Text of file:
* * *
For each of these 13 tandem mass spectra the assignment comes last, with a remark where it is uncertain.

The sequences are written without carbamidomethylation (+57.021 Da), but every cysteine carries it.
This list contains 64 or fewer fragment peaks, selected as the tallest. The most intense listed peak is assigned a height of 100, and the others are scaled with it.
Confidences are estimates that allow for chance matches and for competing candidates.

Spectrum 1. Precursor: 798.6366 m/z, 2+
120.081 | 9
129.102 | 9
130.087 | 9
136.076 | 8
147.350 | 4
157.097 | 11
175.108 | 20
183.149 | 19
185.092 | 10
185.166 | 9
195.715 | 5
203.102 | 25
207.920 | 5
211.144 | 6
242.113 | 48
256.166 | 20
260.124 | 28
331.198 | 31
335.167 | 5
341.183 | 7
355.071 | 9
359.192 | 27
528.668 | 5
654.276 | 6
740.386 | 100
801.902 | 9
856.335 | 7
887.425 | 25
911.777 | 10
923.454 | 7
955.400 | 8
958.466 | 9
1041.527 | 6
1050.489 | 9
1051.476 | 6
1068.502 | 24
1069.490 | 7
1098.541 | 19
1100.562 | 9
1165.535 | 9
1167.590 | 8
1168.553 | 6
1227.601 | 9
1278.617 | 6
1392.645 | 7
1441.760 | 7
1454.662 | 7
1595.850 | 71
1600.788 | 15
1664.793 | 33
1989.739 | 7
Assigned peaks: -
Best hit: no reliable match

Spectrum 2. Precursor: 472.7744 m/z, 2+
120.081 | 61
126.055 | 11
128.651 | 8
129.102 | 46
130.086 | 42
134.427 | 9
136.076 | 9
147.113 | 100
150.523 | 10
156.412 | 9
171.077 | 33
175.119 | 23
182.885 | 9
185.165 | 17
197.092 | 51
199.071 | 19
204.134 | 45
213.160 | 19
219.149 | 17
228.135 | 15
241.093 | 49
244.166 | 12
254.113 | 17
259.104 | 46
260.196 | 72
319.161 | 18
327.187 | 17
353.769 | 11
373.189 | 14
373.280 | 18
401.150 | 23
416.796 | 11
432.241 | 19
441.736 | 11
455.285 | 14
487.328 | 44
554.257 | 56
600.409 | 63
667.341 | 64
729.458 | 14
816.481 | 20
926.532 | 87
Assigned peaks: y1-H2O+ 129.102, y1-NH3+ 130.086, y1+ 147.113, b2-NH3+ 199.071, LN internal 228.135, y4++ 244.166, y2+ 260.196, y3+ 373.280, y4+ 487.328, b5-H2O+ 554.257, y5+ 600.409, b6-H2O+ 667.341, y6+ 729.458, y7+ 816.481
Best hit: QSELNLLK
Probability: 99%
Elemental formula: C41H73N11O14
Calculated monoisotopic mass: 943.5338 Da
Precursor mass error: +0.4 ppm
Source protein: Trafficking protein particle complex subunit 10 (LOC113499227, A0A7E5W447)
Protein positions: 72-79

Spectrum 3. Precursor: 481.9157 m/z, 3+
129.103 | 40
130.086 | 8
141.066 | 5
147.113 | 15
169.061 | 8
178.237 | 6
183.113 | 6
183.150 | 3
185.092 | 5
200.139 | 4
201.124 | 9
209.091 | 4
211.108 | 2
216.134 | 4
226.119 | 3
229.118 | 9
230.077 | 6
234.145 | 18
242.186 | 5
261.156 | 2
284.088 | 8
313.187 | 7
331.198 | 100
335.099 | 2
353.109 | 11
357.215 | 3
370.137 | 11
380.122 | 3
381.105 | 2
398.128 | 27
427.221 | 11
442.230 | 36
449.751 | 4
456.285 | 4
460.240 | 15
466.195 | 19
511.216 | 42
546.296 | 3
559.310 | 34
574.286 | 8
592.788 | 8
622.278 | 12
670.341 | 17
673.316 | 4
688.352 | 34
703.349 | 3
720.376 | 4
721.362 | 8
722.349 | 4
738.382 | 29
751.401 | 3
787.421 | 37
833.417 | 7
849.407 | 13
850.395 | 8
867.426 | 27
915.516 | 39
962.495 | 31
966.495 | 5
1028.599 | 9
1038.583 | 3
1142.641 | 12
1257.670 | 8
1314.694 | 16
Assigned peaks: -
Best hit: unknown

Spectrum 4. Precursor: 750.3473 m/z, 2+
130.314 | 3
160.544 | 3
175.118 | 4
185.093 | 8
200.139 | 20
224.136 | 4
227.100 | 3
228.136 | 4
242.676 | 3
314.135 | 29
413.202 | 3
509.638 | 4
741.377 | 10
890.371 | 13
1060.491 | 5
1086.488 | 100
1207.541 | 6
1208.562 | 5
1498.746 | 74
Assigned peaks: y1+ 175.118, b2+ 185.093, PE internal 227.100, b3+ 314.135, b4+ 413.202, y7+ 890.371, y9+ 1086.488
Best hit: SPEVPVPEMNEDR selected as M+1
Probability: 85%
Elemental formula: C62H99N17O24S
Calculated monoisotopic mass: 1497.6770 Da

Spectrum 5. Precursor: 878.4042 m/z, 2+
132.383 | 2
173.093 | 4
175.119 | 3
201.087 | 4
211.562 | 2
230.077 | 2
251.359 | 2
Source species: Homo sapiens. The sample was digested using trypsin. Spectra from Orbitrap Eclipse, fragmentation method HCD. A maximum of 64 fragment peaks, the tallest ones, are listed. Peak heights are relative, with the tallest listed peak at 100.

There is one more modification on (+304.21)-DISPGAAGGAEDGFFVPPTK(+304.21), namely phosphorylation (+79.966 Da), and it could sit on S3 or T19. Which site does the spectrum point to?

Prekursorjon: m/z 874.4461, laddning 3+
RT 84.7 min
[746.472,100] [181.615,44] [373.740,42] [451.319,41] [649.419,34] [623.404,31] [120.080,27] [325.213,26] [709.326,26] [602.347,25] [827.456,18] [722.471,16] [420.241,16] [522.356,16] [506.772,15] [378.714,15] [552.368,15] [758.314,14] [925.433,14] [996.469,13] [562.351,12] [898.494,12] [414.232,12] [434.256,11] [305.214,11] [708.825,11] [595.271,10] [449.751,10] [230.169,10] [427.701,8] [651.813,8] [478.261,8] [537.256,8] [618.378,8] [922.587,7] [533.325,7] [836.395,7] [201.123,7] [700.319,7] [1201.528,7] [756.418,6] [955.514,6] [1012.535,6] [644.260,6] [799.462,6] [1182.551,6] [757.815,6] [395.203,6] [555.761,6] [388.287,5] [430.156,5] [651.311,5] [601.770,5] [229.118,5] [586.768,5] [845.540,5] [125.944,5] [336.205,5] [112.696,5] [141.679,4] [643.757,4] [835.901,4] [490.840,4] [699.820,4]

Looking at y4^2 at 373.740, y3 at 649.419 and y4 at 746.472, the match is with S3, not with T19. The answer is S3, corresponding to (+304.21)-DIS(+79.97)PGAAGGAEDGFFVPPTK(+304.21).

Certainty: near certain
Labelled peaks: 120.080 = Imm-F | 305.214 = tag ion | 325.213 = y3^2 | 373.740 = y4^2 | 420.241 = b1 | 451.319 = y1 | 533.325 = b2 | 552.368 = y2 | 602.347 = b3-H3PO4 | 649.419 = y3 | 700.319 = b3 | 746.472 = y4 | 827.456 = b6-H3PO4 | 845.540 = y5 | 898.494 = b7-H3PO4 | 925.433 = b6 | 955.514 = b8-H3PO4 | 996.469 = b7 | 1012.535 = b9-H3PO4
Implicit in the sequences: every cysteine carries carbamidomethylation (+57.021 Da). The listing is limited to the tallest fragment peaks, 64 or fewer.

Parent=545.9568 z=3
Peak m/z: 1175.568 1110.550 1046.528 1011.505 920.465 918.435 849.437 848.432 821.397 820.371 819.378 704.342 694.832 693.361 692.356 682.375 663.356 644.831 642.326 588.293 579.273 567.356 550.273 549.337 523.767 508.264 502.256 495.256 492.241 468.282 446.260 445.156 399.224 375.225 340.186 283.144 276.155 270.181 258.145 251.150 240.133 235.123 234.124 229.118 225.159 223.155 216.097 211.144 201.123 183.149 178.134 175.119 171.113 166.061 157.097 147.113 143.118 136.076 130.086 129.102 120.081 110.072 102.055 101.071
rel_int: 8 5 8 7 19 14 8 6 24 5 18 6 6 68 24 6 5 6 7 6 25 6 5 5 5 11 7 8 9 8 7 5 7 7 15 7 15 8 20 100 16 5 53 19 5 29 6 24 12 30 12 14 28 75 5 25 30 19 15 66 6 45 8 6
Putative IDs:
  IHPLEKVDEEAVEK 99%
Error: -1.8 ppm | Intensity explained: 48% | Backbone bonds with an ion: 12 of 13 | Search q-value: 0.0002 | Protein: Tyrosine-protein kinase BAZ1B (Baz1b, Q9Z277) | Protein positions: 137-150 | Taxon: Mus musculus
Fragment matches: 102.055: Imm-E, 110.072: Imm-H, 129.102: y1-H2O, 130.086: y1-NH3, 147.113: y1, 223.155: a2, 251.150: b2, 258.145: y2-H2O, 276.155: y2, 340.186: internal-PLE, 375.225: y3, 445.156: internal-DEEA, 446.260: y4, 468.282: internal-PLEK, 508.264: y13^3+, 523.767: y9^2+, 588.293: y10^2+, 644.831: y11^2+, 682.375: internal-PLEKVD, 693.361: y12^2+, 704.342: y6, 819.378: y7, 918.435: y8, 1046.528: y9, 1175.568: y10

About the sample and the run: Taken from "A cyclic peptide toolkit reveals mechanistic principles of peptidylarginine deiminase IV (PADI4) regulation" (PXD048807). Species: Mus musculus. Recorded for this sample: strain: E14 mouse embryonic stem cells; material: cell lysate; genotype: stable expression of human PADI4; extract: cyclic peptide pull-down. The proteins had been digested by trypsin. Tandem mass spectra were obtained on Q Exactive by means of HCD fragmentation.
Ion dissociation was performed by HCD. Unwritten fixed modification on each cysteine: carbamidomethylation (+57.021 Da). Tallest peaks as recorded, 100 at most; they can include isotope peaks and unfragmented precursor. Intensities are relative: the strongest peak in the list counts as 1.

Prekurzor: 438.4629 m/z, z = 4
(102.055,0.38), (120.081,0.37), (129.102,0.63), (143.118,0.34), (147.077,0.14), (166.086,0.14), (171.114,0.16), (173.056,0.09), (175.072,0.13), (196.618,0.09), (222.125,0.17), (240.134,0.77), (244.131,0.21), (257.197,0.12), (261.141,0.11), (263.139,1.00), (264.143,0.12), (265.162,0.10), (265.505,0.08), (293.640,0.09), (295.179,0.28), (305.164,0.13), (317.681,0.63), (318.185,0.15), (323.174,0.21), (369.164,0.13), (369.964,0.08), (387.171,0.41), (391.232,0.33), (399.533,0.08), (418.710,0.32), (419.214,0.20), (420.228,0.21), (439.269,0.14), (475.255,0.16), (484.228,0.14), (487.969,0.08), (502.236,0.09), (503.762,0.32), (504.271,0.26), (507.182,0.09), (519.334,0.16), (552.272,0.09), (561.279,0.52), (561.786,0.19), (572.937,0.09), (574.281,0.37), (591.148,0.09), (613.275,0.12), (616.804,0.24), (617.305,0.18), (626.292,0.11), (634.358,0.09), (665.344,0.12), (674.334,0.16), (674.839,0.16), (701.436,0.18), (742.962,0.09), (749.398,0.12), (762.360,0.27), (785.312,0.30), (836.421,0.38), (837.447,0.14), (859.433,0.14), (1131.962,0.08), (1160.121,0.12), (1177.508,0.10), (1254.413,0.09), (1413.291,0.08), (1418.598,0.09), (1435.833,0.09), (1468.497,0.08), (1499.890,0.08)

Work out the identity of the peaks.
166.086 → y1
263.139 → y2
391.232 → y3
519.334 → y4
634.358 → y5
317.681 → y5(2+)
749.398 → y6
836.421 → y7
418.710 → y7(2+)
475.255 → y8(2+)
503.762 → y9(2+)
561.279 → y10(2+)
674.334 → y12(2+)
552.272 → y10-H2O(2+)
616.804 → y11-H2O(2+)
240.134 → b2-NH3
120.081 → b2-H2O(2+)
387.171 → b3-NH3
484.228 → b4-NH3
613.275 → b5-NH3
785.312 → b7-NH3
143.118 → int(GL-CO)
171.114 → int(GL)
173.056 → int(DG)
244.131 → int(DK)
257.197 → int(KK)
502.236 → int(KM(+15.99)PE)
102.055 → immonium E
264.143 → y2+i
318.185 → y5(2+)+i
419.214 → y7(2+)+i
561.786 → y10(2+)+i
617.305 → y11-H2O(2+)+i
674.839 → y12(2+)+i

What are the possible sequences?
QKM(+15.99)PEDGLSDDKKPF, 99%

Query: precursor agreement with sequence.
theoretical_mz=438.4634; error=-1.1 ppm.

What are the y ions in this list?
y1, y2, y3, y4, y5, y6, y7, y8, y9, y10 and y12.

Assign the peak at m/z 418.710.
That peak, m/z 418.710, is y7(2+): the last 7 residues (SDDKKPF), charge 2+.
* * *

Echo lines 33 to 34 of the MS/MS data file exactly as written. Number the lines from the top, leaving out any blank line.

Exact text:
887.425 | 25
911.777 | 10